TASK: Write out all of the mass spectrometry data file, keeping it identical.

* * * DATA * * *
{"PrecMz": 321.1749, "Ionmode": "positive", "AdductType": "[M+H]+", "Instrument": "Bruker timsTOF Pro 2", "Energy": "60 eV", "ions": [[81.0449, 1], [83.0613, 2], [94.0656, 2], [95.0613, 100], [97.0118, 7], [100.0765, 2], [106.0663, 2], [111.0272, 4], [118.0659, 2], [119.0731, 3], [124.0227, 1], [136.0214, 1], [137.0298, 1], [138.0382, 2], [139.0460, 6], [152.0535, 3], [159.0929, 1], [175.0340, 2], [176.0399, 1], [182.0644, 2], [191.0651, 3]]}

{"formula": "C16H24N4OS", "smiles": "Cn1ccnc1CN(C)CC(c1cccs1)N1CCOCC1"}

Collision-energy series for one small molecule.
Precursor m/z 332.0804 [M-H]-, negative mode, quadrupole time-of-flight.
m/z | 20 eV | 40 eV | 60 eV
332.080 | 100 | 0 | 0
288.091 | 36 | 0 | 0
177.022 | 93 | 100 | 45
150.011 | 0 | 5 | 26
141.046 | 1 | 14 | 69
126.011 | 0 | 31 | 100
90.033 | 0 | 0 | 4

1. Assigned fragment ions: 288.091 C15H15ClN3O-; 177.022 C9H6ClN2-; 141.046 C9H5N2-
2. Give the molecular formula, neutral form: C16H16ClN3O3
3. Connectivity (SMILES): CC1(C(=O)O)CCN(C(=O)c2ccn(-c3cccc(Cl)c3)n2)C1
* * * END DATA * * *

{"PrecMz": 321.1749, "Ionmode": "positive", "AdductType": "[M+H]+", "Instrument": "Bruker timsTOF Pro 2", "Energy": "60 eV", "ions": [[81.0449, 1], [83.0613, 2], [94.0656, 2], [95.0613, 100], [97.0118, 7], [100.0765, 2], [106.0663, 2], [111.0272, 4], [118.0659, 2], [119.0731, 3], [124.0227, 1], [136.0214, 1], [137.0298, 1], [138.0382, 2], [139.0460, 6], [152.0535, 3], [159.0929, 1], [175.0340, 2], [176.0399, 1], [182.0644, 2], [191.0651, 3]]}

{"formula": "C16H24N4OS", "smiles": "Cn1ccnc1CN(C)CC(c1cccs1)N1CCOCC1"}

Collision-energy series for one small molecule.
Precursor m/z 332.0804 [M-H]-, negative mode, quadrupole time-of-flight.
m/z | 20 eV | 40 eV | 60 eV
332.080 | 100 | 0 | 0
288.091 | 36 | 0 | 0
177.022 | 93 | 100 | 45
150.011 | 0 | 5 | 26
141.046 | 1 | 14 | 69
126.011 | 0 | 31 | 100
90.033 | 0 | 0 | 4

1. Assigned fragment ions: 288.091 C15H15ClN3O-; 177.022 C9H6ClN2-; 141.046 C9H5N2-
2. Give the molecular formula, neutral form: C16H16ClN3O3
3. Connectivity (SMILES): CC1(C(=O)O)CCN(C(=O)c2ccn(-c3cccc(Cl)c3)n2)C1